A clear, bright day, the sky full of lapwings, curlew and skylark. The lapwings ‘peewit’ as they swoop and dive. Along Edge Lane to Reaps Cross, looking over towards Widdop and northwards. Wide open space on the tops, still some snow on the dark heather moorland and pale blonde, late winter grass. Bitterly cold. 

After the snow, murky, misty, damp day, the air full of flies, the swallows have arrived and are flying low. The curlews calling as they fly over, the legend of the seven whistlers; six unidentified birds were said to call constantly during their search for a seventh.

Deer barking in the woods and running alongside me, high up. I stop at the edge, still, while they watch, then quietly move off. The field silent with tracks.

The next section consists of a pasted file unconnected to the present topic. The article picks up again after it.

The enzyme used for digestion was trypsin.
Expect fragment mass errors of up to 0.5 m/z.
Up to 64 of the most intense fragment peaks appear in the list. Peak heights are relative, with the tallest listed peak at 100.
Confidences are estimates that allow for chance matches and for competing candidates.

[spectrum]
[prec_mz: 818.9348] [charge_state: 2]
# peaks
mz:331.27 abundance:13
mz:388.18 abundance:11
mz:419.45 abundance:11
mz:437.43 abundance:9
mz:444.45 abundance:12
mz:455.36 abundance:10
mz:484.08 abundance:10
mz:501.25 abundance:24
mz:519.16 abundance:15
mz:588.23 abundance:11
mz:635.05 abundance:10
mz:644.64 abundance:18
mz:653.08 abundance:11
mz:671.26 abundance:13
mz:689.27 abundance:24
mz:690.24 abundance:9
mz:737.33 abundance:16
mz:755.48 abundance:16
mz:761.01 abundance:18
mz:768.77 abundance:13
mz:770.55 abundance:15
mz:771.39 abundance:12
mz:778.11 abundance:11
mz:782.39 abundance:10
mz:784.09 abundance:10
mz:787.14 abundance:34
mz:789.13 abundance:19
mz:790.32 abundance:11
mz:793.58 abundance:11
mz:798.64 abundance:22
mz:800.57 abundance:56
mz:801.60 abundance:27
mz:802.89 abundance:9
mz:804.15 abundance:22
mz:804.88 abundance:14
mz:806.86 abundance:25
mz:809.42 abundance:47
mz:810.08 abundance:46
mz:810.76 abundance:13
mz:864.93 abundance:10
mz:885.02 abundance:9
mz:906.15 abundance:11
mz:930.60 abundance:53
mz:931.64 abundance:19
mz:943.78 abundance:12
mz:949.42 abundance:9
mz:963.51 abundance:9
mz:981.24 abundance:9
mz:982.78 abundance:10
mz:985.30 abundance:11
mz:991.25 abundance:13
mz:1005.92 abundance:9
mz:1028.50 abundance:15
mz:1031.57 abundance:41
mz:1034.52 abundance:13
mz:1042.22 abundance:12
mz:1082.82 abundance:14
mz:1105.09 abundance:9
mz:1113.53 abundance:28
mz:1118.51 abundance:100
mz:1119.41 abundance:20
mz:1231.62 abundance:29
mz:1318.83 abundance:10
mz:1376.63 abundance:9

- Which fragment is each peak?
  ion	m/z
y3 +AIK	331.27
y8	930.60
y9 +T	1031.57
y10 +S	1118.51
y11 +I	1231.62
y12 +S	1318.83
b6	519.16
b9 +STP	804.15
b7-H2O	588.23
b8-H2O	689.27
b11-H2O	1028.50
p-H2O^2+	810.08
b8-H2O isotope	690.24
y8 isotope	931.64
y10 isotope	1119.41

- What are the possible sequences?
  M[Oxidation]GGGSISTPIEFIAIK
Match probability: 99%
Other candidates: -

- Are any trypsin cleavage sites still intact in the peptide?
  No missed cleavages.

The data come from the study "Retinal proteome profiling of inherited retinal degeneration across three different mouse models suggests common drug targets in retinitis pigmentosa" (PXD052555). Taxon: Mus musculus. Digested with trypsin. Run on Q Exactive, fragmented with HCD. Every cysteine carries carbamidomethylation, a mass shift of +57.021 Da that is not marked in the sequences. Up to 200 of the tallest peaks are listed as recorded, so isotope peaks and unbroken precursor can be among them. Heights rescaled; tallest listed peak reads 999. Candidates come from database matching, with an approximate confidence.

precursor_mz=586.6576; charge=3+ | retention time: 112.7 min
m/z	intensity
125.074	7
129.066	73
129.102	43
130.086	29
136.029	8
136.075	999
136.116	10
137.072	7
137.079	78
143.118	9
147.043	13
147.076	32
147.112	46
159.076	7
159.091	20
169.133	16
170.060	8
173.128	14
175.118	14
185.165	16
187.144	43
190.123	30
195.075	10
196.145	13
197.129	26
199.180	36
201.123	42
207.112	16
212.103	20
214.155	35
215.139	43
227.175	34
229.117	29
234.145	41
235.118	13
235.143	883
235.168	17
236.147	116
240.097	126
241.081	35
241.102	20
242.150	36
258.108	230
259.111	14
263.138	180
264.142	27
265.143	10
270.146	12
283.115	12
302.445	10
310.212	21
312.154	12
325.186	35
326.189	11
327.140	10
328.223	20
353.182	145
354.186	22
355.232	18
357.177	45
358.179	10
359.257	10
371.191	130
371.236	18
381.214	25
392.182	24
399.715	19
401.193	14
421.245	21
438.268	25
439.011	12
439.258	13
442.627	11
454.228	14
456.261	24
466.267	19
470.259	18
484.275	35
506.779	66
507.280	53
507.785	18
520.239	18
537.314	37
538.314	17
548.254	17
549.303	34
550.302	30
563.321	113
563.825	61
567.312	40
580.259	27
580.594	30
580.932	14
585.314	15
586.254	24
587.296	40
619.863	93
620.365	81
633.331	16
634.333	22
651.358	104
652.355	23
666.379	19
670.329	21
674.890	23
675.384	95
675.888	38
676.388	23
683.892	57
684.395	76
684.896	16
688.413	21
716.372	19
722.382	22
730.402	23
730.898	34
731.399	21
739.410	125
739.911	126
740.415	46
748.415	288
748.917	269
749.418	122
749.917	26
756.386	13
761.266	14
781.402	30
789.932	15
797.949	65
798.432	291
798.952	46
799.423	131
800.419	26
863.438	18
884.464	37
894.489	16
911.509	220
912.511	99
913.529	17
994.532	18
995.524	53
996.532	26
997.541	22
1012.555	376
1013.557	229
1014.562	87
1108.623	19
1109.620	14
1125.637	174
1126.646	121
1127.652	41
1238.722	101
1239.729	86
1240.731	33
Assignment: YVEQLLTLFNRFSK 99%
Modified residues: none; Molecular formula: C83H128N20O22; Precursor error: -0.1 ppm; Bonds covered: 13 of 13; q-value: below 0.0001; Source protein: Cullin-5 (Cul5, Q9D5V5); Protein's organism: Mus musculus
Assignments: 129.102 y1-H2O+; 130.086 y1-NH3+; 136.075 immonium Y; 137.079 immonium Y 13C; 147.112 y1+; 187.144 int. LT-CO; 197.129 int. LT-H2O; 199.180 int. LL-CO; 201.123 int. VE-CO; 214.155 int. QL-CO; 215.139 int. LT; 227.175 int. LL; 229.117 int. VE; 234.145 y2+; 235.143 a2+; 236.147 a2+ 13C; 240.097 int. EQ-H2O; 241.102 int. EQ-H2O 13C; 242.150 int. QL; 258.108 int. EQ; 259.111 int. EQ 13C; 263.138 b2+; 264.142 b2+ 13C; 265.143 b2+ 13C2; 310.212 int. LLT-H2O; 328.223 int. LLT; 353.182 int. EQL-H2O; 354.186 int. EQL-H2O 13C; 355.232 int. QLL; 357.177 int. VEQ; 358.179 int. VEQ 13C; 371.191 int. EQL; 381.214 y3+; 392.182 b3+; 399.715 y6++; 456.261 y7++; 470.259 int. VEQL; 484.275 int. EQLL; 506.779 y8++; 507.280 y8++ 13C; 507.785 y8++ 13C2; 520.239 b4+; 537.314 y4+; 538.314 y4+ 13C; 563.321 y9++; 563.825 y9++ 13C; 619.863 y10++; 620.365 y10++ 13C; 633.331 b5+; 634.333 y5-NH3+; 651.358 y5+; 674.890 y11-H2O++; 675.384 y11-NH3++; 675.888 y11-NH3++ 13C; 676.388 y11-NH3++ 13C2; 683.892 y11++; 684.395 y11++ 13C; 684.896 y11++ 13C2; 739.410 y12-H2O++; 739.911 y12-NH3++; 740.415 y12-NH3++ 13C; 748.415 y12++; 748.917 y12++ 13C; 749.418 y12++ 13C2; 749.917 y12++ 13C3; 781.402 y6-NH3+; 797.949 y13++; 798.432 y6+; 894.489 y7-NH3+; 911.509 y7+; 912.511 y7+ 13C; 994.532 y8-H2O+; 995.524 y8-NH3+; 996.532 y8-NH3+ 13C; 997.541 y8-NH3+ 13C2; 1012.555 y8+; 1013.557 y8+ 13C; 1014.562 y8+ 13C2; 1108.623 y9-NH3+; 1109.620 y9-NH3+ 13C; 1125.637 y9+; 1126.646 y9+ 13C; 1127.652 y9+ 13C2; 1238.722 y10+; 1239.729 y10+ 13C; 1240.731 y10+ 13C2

Jo Gorner works primarily in editioned prints on paper, and drawing. Her practice starts in notebooks with drawing, writing and observations from walking. The controlled, painstaking process of print, the act of making the final work, becomes a way of ‘going to the place’.


The central pivot of Jo’s work is emotion and memory held within a language of place, landscape and the mapping of intimate geographical details. A new landscape is created as a reflection of herself within a place, reframing the landscape to better understand herself within it.

The landscape for Jo is a sentient place, an interface and a balancing system for self. The work contains parallel preoccupations where explorations co exist.


Diminish is a series which captures an energetic rushing of breath, the fine tension of quietly observing and waiting as life ebbs.

Scission and Incise emerged from ‘Fieldworks’, a commission to create a land art work for a ten acre field in the South Pennines. The work reflects the rhythm of the land threaded through with silent tracks, underground streams and the pattern of growth.